Leading European politicians, including Germany's president, met in Poland to honor the 25th anniversary of the founding of the Solidarity movement.
The Solidarity movement changed the course of history
The message from all present was clear: The birth of the Solidarity trade union in a Polish shipyard 25 years ago represented a resounding victory of freedom over communism.
Poland's ex-president and Solidarity founder Lech Walesa greeted crowds
"Solidarity changed the modern world," said Polish President Alexander Kwasniewski, addressing heads of state from 30 European countries, including President Horst Köhler from Germany, who had come to the northern port city of Gdansk to celebrate the anniversary,
Thousands had gathered for the ceremonies in the square in front of the Gdanzk shipyard. The gates to the shipyard, where in 1980 Walesa had led strikes for political reforms and independent unions, was decked with flowers.
On August 31, 1980. Walesa and the acting Polish Prime Minister Mieczyslaw Jagielski signed the Gdansk Accords, whereby for the first time a communist power allowed a free trade union to exist.
'The message lives on'
The idea of Solidarity is the "most important answer to the globalized world in the 21st century," Kwasniewski said. "The message of 'Solidarnosc' lives on, as we recently saw in during the orange revolution in the Ukraine," Kwasniewski shouted as he greeted his Ukrainian counterpart, Viktor Yushchenko.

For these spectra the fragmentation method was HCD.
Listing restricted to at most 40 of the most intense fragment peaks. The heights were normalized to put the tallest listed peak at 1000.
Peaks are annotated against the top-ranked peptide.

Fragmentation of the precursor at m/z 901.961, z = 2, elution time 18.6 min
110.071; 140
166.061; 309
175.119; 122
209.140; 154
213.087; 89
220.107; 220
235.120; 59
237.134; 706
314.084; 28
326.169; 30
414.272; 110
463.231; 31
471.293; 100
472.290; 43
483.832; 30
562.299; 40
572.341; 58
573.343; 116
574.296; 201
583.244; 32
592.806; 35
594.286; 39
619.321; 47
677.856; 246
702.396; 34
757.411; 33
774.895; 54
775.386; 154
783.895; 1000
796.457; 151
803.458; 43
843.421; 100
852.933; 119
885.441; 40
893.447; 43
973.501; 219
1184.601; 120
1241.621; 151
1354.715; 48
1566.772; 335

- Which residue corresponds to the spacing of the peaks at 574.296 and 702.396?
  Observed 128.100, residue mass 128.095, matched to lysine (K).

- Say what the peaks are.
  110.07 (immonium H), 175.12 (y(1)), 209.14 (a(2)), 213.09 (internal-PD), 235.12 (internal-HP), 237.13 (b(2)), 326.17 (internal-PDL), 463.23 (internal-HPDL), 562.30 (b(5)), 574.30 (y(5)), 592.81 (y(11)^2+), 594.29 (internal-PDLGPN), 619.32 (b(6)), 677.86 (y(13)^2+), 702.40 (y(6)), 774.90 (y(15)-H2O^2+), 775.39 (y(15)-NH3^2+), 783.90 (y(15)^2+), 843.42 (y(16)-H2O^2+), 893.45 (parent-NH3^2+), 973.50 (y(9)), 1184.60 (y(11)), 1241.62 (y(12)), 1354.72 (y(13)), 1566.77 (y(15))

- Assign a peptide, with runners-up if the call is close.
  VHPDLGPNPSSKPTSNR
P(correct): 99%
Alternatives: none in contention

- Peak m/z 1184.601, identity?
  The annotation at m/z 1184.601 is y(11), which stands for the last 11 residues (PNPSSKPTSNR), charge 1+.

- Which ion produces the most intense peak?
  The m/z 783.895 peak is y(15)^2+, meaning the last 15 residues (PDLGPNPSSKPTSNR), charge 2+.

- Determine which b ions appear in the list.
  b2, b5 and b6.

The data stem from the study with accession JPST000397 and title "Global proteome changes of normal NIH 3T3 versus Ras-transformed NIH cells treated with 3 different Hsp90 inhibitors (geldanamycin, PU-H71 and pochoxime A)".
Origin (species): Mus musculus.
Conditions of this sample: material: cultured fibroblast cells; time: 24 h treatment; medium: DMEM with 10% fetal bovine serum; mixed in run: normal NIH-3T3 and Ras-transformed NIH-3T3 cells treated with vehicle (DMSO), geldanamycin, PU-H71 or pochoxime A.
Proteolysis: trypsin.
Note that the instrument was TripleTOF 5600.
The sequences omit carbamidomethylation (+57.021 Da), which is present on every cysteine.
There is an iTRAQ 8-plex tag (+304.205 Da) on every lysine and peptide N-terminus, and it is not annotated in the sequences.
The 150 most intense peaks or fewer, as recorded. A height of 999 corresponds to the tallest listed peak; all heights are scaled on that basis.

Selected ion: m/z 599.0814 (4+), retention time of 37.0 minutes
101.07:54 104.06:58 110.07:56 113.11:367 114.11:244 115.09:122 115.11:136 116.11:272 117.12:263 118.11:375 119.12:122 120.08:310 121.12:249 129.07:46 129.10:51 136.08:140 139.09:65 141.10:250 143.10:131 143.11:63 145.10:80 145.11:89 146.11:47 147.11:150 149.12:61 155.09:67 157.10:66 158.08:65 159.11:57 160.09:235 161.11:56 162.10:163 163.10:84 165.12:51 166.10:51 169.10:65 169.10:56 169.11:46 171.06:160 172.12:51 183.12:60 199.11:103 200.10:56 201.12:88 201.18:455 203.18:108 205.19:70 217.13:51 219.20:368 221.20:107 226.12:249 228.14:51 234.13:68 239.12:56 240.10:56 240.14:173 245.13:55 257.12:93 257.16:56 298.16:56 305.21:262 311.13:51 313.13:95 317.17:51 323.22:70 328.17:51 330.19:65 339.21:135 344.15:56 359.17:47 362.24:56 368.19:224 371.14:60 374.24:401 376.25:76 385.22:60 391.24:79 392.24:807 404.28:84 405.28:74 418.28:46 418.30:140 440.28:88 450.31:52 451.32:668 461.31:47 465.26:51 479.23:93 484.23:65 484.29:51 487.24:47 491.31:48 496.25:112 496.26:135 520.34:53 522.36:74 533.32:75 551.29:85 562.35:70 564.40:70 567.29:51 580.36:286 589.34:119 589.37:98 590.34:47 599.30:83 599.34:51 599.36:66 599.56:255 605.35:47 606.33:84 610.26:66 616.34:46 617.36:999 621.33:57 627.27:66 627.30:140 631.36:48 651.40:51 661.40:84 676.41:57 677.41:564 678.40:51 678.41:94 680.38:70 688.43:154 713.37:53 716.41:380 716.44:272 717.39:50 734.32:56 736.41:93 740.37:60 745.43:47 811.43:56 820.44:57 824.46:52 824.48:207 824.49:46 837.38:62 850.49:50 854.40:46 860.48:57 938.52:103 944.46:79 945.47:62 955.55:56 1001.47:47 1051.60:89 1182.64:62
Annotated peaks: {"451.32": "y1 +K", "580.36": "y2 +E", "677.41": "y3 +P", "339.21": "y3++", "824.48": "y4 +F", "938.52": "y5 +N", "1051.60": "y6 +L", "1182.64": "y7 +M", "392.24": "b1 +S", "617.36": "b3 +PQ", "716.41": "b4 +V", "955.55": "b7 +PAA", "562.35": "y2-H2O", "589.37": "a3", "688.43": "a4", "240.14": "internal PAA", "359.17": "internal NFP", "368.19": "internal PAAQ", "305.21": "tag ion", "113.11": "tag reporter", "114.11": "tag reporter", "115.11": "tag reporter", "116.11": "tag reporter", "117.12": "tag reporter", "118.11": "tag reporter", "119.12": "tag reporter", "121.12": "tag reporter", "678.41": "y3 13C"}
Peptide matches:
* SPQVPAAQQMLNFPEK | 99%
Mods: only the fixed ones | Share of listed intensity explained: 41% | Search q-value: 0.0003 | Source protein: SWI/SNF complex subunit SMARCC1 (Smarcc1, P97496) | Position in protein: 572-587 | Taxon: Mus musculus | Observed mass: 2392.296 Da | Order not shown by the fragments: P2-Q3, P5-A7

Ex-Polish President Lech Walesa, who in August 1980 led the strike at the Gdansk shipyards that led to Solidarity's founding, urged the crowd not to waste the chance brought about by his historic victory over communism.
Poland "took the bite out of the Russian bear," he said, referring to the events of 1989. "It no longer could harm any country that tried to gain freedom for its people."
German President Köhler, left, with Polish President Kwasniewski
For his part, Germany's Köhler said Poland gave the world a lasting example of what it means to love freedom.
"In the end, the Poles not only freed themselves," Köhler said. "They began a process of worldwide historic importance, which is still has an effect today. Witness (Georgia's) President Saakaschvili and (Ukrainian) President Yuschenko."
Solidarity a 'guidepost'
Yuschchenko said: "By storming freedom, Poland gives an example for the continuing path toward freedom. Each country does it in its own way. But Solidarity was a guidepost for all of us."
Also present was ex-Czech president and longtime dissident Vaclav Havel. "
Banners drape the Gdansk shipyard
On the 25th anniversary of Solidarity, we should all be reminded of the countries where there are still dissidents fighting for human rights, and where people are not free," he said.
"Solidarity does not only mean freedom, it means responsibility," he added, saying there were people in Belarus, Burma, Cuba and North Korea need clear signs of support.